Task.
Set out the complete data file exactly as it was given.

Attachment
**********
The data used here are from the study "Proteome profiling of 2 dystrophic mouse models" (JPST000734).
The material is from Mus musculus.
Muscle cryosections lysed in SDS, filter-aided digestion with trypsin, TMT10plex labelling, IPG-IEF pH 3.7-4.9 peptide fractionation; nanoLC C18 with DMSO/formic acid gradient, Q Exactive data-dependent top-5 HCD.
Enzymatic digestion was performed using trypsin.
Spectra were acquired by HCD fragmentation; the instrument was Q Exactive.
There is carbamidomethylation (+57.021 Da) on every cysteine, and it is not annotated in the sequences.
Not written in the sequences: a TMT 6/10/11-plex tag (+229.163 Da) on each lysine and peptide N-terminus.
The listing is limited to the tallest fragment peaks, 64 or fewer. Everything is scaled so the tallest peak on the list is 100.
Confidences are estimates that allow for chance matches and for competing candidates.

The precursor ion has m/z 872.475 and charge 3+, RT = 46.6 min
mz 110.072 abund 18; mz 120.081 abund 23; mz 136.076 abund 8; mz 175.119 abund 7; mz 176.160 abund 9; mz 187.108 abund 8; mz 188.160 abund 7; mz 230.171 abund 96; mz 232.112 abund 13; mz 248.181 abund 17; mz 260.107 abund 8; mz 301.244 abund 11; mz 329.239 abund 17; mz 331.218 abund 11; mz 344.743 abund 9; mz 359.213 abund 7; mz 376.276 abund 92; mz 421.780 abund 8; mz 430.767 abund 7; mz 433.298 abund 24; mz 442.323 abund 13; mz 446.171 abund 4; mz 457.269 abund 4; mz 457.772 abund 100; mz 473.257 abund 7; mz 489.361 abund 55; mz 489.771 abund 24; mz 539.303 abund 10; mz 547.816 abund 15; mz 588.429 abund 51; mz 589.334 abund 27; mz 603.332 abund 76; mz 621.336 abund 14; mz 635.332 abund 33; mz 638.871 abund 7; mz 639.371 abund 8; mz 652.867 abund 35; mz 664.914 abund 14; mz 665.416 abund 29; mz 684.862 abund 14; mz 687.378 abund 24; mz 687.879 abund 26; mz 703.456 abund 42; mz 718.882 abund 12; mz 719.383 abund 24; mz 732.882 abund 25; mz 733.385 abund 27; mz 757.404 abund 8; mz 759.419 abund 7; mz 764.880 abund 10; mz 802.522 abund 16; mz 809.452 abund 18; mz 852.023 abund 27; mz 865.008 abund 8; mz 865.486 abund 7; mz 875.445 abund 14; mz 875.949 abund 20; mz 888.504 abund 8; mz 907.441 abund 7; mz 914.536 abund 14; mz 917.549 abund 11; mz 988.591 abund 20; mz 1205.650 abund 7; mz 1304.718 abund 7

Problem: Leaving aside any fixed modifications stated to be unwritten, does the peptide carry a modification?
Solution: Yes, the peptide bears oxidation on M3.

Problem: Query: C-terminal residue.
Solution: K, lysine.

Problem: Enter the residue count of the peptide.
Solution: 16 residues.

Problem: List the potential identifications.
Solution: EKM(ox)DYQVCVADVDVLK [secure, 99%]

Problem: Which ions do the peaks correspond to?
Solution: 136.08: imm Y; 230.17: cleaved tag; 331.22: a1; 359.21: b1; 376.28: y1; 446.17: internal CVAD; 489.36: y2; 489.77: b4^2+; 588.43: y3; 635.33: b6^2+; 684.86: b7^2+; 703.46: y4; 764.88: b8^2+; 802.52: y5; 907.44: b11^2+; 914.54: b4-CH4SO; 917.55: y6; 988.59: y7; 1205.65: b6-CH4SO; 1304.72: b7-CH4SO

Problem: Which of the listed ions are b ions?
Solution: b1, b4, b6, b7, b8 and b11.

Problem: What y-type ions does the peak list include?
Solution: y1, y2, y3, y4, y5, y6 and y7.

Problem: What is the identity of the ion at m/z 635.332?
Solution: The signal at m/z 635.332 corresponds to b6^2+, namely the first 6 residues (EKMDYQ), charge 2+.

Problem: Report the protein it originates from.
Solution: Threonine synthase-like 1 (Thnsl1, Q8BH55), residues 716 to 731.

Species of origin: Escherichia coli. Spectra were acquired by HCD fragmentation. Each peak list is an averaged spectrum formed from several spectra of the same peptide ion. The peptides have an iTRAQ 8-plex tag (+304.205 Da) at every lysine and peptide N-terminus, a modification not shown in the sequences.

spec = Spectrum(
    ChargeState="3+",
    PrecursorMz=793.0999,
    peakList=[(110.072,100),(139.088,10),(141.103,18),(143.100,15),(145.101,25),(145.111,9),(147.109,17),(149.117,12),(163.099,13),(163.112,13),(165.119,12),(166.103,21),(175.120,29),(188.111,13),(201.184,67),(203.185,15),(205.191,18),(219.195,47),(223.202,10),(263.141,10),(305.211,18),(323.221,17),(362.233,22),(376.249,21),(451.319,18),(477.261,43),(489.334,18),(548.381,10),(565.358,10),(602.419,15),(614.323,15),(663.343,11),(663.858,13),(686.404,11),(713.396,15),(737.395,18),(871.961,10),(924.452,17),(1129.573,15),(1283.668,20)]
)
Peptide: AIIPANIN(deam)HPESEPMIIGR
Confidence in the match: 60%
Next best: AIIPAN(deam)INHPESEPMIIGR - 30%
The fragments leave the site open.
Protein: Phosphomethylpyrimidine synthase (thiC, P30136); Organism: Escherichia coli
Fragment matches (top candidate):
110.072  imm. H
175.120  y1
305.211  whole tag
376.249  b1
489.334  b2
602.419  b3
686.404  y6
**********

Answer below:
The data used here are from the study "Proteome profiling of 2 dystrophic mouse models" (JPST000734).
The material is from Mus musculus.
Muscle cryosections lysed in SDS, filter-aided digestion with trypsin, TMT10plex labelling, IPG-IEF pH 3.7-4.9 peptide fractionation; nanoLC C18 with DMSO/formic acid gradient, Q Exactive data-dependent top-5 HCD.
Enzymatic digestion was performed using trypsin.
Spectra were acquired by HCD fragmentation; the instrument was Q Exactive.
There is carbamidomethylation (+57.021 Da) on every cysteine, and it is not annotated in the sequences.
Not written in the sequences: a TMT 6/10/11-plex tag (+229.163 Da) on each lysine and peptide N-terminus.
The listing is limited to the tallest fragment peaks, 64 or fewer. Everything is scaled so the tallest peak on the list is 100.
Confidences are estimates that allow for chance matches and for competing candidates.

The precursor ion has m/z 872.475 and charge 3+, RT = 46.6 min
mz 110.072 abund 18; mz 120.081 abund 23; mz 136.076 abund 8; mz 175.119 abund 7; mz 176.160 abund 9; mz 187.108 abund 8; mz 188.160 abund 7; mz 230.171 abund 96; mz 232.112 abund 13; mz 248.181 abund 17; mz 260.107 abund 8; mz 301.244 abund 11; mz 329.239 abund 17; mz 331.218 abund 11; mz 344.743 abund 9; mz 359.213 abund 7; mz 376.276 abund 92; mz 421.780 abund 8; mz 430.767 abund 7; mz 433.298 abund 24; mz 442.323 abund 13; mz 446.171 abund 4; mz 457.269 abund 4; mz 457.772 abund 100; mz 473.257 abund 7; mz 489.361 abund 55; mz 489.771 abund 24; mz 539.303 abund 10; mz 547.816 abund 15; mz 588.429 abund 51; mz 589.334 abund 27; mz 603.332 abund 76; mz 621.336 abund 14; mz 635.332 abund 33; mz 638.871 abund 7; mz 639.371 abund 8; mz 652.867 abund 35; mz 664.914 abund 14; mz 665.416 abund 29; mz 684.862 abund 14; mz 687.378 abund 24; mz 687.879 abund 26; mz 703.456 abund 42; mz 718.882 abund 12; mz 719.383 abund 24; mz 732.882 abund 25; mz 733.385 abund 27; mz 757.404 abund 8; mz 759.419 abund 7; mz 764.880 abund 10; mz 802.522 abund 16; mz 809.452 abund 18; mz 852.023 abund 27; mz 865.008 abund 8; mz 865.486 abund 7; mz 875.445 abund 14; mz 875.949 abund 20; mz 888.504 abund 8; mz 907.441 abund 7; mz 914.536 abund 14; mz 917.549 abund 11; mz 988.591 abund 20; mz 1205.650 abund 7; mz 1304.718 abund 7

Problem: Leaving aside any fixed modifications stated to be unwritten, does the peptide carry a modification?
Solution: Yes, the peptide bears oxidation on M3.

Problem: Query: C-terminal residue.
Solution: K, lysine.

Problem: Enter the residue count of the peptide.
Solution: 16 residues.

Problem: List the potential identifications.
Solution: EKM(ox)DYQVCVADVDVLK [secure, 99%]

Problem: Which ions do the peaks correspond to?
Solution: 136.08: imm Y; 230.17: cleaved tag; 331.22: a1; 359.21: b1; 376.28: y1; 446.17: internal CVAD; 489.36: y2; 489.77: b4^2+; 588.43: y3; 635.33: b6^2+; 684.86: b7^2+; 703.46: y4; 764.88: b8^2+; 802.52: y5; 907.44: b11^2+; 914.54: b4-CH4SO; 917.55: y6; 988.59: y7; 1205.65: b6-CH4SO; 1304.72: b7-CH4SO

Problem: Which of the listed ions are b ions?
Solution: b1, b4, b6, b7, b8 and b11.

Problem: What y-type ions does the peak list include?
Solution: y1, y2, y3, y4, y5, y6 and y7.

Problem: What is the identity of the ion at m/z 635.332?
Solution: The signal at m/z 635.332 corresponds to b6^2+, namely the first 6 residues (EKMDYQ), charge 2+.

Problem: Report the protein it originates from.
Solution: Threonine synthase-like 1 (Thnsl1, Q8BH55), residues 716 to 731.

Species of origin: Escherichia coli. Spectra were acquired by HCD fragmentation. Each peak list is an averaged spectrum formed from several spectra of the same peptide ion. The peptides have an iTRAQ 8-plex tag (+304.205 Da) at every lysine and peptide N-terminus, a modification not shown in the sequences.

spec = Spectrum(
    ChargeState="3+",
    PrecursorMz=793.0999,
    peakList=[(110.072,100),(139.088,10),(141.103,18),(143.100,15),(145.101,25),(145.111,9),(147.109,17),(149.117,12),(163.099,13),(163.112,13),(165.119,12),(166.103,21),(175.120,29),(188.111,13),(201.184,67),(203.185,15),(205.191,18),(219.195,47),(223.202,10),(263.141,10),(305.211,18),(323.221,17),(362.233,22),(376.249,21),(451.319,18),(477.261,43),(489.334,18),(548.381,10),(565.358,10),(602.419,15),(614.323,15),(663.343,11),(663.858,13),(686.404,11),(713.396,15),(737.395,18),(871.961,10),(924.452,17),(1129.573,15),(1283.668,20)]
)
Peptide: AIIPANIN(deam)HPESEPMIIGR
Confidence in the match: 60%
Next best: AIIPAN(deam)INHPESEPMIIGR - 30%
The fragments leave the site open.
Protein: Phosphomethylpyrimidine synthase (thiC, P30136); Organism: Escherichia coli
Fragment matches (top candidate):
110.072  imm. H
175.120  y1
305.211  whole tag
376.249  b1
489.334  b2
602.419  b3
686.404  y6